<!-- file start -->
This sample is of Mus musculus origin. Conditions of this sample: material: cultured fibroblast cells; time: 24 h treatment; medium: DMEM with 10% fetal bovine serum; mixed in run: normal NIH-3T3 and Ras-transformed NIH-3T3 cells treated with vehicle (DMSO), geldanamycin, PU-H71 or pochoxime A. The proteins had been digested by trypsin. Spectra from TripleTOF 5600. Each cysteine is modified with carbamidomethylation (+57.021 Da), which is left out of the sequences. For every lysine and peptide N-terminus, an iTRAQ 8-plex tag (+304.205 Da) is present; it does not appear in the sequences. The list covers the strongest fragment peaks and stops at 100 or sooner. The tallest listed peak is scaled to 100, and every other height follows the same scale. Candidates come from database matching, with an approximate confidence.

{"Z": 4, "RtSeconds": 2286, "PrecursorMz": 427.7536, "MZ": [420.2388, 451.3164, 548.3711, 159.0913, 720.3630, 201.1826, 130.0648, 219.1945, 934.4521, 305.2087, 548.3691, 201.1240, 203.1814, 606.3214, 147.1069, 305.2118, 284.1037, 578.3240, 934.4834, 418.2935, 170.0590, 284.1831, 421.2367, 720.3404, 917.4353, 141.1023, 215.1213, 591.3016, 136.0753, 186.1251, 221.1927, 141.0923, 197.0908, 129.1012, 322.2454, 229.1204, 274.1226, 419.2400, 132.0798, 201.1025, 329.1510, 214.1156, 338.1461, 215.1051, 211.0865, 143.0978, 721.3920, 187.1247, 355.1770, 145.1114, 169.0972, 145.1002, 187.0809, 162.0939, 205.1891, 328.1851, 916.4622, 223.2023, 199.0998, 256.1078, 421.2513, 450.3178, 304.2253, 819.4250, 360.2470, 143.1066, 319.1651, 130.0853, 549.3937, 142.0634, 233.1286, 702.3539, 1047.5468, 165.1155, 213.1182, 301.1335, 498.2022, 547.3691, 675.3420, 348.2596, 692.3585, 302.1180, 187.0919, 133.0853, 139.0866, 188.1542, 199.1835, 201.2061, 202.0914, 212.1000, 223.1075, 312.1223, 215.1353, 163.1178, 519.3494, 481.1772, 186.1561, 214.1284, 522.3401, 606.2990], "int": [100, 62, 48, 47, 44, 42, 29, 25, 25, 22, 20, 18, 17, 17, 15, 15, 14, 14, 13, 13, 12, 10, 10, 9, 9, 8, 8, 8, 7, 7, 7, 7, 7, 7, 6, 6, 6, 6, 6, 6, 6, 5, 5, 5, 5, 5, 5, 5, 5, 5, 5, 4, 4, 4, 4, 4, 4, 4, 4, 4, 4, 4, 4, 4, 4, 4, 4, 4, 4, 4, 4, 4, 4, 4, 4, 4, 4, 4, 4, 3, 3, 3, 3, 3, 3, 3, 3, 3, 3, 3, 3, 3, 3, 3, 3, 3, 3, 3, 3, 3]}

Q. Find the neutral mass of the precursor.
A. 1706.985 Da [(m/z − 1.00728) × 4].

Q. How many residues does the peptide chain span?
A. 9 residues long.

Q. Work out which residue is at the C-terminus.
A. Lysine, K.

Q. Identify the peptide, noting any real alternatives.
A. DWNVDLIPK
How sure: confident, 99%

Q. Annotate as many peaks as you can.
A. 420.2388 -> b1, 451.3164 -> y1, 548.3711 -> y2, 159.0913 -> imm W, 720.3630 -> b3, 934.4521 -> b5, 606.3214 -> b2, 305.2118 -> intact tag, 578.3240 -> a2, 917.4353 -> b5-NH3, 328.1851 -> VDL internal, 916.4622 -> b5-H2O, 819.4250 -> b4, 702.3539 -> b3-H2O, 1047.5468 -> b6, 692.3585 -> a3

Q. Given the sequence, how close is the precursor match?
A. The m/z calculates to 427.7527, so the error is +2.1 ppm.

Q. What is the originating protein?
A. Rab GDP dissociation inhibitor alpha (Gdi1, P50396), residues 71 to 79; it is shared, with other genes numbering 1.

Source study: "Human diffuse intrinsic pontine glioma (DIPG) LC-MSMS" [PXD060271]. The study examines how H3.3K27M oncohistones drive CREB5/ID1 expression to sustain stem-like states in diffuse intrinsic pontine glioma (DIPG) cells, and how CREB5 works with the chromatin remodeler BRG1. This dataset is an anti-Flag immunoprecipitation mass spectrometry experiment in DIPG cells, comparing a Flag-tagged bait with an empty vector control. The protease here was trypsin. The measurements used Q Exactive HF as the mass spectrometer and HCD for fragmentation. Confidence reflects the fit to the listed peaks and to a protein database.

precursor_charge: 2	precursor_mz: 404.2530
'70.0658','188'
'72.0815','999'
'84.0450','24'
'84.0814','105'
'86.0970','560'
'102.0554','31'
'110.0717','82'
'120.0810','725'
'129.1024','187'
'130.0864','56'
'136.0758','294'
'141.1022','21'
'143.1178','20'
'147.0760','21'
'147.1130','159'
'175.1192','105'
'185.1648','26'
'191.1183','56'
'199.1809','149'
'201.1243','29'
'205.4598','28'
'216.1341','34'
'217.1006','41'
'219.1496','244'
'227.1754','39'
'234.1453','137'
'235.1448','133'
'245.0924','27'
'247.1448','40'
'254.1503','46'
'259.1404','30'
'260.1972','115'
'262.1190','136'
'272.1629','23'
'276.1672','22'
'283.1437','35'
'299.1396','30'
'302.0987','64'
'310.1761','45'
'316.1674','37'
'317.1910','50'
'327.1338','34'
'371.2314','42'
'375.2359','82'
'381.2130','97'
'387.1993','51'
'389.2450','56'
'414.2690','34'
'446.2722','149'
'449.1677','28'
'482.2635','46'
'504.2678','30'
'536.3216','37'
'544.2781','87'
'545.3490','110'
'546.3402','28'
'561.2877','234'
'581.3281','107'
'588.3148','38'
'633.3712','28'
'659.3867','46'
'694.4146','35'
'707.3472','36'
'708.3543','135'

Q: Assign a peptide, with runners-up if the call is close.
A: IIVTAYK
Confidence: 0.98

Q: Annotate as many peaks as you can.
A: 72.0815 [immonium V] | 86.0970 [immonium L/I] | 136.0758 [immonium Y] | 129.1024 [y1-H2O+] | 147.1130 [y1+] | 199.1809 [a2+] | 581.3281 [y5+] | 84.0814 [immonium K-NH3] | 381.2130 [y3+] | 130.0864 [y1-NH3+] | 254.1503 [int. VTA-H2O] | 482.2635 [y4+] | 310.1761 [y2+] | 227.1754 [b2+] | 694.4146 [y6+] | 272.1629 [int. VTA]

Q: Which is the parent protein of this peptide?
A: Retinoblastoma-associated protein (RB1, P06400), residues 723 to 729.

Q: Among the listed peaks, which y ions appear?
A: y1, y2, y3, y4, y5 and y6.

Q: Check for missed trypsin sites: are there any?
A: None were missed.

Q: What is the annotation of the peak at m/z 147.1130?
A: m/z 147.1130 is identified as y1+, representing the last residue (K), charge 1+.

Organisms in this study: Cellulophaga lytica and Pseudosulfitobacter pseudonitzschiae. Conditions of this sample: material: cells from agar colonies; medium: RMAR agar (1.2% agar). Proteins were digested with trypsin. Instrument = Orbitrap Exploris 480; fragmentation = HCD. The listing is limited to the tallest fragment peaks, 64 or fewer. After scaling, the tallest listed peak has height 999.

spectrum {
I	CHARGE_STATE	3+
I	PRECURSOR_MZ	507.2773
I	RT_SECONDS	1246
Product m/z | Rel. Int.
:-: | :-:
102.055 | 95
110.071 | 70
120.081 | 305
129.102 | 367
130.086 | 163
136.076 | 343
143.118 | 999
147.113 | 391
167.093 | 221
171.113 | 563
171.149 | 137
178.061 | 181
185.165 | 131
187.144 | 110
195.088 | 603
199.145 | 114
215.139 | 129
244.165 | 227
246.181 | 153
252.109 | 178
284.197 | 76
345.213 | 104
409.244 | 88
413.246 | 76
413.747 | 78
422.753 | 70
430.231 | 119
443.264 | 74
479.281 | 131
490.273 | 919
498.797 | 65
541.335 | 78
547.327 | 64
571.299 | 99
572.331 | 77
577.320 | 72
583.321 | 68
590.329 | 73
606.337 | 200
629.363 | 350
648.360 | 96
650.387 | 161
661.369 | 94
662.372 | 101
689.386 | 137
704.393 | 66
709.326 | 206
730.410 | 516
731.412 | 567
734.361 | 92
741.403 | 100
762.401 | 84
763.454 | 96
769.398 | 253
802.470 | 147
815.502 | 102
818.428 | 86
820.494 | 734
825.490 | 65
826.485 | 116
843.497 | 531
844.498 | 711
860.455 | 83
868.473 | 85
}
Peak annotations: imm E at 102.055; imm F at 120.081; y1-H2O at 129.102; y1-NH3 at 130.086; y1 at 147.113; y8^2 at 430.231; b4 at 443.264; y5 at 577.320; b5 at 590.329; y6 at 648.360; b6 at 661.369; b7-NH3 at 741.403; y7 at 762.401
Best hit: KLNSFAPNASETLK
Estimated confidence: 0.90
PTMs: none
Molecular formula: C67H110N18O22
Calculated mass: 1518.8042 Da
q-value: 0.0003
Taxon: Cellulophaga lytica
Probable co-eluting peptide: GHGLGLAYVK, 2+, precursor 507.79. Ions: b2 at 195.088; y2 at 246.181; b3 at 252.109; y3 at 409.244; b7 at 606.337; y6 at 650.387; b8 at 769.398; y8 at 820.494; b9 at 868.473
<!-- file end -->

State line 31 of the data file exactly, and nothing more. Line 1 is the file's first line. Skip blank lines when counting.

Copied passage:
'141.1022','21'